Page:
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Autism Coach

Gifted and Disabled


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Intriguing Connections Between Giftedness, Autism, Music and Language

Recent studies of gifted and talented children indicates that gifted children typically also have disabilities in language related or social skills. Interestingly 1 in 10 children within the autism spectrum exhibit gifted or savant abilities.

Both gifted and autistic children tend to have skills that are based in the right brain – they typically have a larger right brain and are more likely to have anomalies in the left brain.   Gifted or savant ability typically occurs in right brain skills such as art, music, and math.   Deficits in these same children typically occur in the brain activities normally handled by the left brain such as language and social skills.

Boys are much more likely to be gifted or autistic. Six times as many boys are diagnosed autistic as girls.   Recent research also indicates that left brain is slower to develop in boys than girls.

There are still huge unanswered questions about how the brain functions – and the scientific model of the brain as revealed by science is constantly shifting. However, data is now pouring in from scientists using MRI and CAT scan technology to observe which sections of the brain are active during different activities and from testing of how the brains of the neuro-typical population differs from those with learning disabilities and brain damage due to strokes and other injuries.

A new left brain/right brain picture is starting to emerge – it appears more as if functions in the right and left brain typically mirror each other, but that the right brain is more general, and the left brain is more detail-oriented. This has important implications for autism. The right side of the brain that deals with interpreting input from sound addresses the broader interpretation of sound such as frequencies and pitch associated with music and the left side tends to address the details of sound, including the discrete interpretation of sound in the form of language.

Autistic children typically have minimal or no impairment in musical ability – they do not pick up nuance in facial expression but do pick up emotional nuance in music – but can distinguish happy from sad music.   Researchers have found that students with autism often exhibit a high level of preference for music and show little deficit in processing musical components although they may have processing difficulties in non-musical areas. Many individuals with autism demonstrate a highly accurate memory for song lyrics, increased initiation of singing compared with speaking, and significant increases in attention, motivation, and emotional engagement during music activities.   Recent research has also determined that there is an area in the right half of the brain known to interpret written musical notes and passages of notes, that corresponds in location to the left-half area of the brain known to interpret written letters and words.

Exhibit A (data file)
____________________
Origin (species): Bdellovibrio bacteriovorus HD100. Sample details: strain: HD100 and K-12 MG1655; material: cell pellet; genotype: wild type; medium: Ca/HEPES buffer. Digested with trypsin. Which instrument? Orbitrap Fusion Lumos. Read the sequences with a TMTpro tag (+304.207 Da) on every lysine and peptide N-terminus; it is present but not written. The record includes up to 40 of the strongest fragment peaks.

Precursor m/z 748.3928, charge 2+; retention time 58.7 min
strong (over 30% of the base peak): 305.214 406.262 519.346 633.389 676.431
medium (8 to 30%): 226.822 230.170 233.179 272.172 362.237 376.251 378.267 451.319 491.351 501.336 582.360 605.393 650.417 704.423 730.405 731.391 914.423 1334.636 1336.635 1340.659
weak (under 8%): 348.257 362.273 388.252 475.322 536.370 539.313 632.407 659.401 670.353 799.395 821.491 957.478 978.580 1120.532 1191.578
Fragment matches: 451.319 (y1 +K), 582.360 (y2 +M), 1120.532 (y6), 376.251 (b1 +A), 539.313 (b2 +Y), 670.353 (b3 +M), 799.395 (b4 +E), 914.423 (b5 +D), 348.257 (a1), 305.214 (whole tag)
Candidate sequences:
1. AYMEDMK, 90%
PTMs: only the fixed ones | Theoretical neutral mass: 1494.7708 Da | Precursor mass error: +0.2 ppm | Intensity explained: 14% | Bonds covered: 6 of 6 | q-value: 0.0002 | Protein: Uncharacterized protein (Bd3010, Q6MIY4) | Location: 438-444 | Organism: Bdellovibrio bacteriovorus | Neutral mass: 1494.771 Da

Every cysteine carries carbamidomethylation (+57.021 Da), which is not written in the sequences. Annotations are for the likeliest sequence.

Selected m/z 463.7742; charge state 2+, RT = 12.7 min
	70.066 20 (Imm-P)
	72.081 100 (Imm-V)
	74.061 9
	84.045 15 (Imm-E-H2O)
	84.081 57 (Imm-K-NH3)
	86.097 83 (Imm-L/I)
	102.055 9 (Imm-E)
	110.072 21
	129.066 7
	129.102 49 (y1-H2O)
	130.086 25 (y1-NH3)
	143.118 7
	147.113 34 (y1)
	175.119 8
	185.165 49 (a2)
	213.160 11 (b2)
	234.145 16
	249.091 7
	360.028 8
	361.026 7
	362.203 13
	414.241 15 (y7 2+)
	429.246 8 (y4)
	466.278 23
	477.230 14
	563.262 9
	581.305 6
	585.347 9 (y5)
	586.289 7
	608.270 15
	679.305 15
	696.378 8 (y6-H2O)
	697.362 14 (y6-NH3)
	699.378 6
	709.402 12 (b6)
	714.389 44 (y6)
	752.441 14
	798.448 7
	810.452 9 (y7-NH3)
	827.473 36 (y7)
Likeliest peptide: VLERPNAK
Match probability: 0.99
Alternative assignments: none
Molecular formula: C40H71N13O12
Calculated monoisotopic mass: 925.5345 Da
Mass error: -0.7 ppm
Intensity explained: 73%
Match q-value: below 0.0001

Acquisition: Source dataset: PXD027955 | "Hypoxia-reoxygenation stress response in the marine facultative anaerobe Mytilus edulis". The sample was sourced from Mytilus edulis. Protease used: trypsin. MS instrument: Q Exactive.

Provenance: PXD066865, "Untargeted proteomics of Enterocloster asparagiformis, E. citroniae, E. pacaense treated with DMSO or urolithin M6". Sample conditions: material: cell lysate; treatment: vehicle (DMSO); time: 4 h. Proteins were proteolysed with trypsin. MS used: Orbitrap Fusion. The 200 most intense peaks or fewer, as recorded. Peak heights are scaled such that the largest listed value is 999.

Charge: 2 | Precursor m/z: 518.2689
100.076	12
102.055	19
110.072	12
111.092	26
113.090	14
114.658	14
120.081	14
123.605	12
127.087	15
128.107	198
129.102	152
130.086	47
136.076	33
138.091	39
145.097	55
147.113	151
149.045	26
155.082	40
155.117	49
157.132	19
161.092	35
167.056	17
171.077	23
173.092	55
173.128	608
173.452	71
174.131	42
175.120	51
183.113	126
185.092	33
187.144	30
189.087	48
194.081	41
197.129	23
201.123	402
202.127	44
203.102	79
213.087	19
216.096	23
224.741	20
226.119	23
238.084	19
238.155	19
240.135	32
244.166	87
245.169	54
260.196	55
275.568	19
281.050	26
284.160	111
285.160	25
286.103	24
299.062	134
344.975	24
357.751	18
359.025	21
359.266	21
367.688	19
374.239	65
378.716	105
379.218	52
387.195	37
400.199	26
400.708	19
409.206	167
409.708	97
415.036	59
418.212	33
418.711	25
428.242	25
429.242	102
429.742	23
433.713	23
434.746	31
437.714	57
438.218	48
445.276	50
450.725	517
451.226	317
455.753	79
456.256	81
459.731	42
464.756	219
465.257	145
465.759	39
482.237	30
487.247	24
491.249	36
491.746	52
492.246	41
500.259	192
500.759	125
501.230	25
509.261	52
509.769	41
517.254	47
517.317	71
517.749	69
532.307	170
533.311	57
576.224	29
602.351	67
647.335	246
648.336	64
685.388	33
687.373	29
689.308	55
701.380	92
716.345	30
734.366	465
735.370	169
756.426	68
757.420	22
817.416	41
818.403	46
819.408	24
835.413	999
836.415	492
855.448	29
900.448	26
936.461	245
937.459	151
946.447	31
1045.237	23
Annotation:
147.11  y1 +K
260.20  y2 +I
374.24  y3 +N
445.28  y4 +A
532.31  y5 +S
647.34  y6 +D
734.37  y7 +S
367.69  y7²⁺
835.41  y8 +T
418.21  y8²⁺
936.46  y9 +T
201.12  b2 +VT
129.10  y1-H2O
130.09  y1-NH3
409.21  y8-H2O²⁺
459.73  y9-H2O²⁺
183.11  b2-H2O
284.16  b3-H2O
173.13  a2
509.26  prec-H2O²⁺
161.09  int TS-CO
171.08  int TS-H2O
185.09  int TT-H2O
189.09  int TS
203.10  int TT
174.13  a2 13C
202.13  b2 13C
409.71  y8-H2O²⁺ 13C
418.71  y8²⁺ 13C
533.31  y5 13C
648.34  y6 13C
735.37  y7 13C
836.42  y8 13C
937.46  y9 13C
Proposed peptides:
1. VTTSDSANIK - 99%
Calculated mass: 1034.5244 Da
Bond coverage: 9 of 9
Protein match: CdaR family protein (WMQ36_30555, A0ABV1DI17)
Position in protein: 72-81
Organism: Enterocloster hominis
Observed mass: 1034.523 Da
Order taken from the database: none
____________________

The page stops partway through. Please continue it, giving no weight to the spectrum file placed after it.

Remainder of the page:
Research shows that the structure of music and people's use of it are similar in key respects to language structure and use. That fact that the right-brain region for notes and musical passages corresponds to the left-brain region for letters and words illustrates how a neural mechanism that may be present in each of the two brain hemispheres becomes specially adapted for similar purposes but with different information or contexts. A study involved mapping the brain locations activated in eight right-handed Ph.D. faculty musicians as they simultaneously listened to a performance of and read the score of a Bach chorale. On each trial, there were deliberately placed errors in either rhythm, harmony, or melody. All three trails showed the subjects to have a distinct pattern of brain activity, indicating visual processing of musical notes, distributed to right-brain areas corresponding in location to the left-brain areas of visual word processing.

In stroke patients who experience damage in the language areas on the left side of the brain, it appears as if the mirror area of the right side of the brain takes over this function as the patient recovers language ability, much as an understudy in a play takes over when the star is unable to perform.  

The implications of this research is that music can be a powerful therapeutic tool for building language and language rehabilitation within the brain. Some people who have difficulty with stuttering, will not stutter when they sing their words. Subjects sing what they want to say, and some improve their fluency of speech. The implications for autism is that we have an opportunity to use music as a bridge to language – to train the musical area of the brain to take on the ability to comprehend and process language.  

Singing to your child, having your child sing, playing music (especially classical and harmonious music), teaching through musical songs, and teaching dance or rhythmical movement to music may help to create the organizational structures that can be used to build language.

Piano lessons for higher functioning children appear to be especially beneficial because the piano strengthens so many areas of cognitive function and undoubtedly builds cross connections.  Areas that piano strengthens include:  bilateral coordination (using two hands to play), auditory processing, memory (remembering sequences of numbers), fine motor coordination (strengthening fingers leads to improved handwriting).

Experts are still exploring the frontiers of the brain, but we as parents can use the latest research to gain greater insights into understanding the true nature of autism and apply this knowledge to help our children.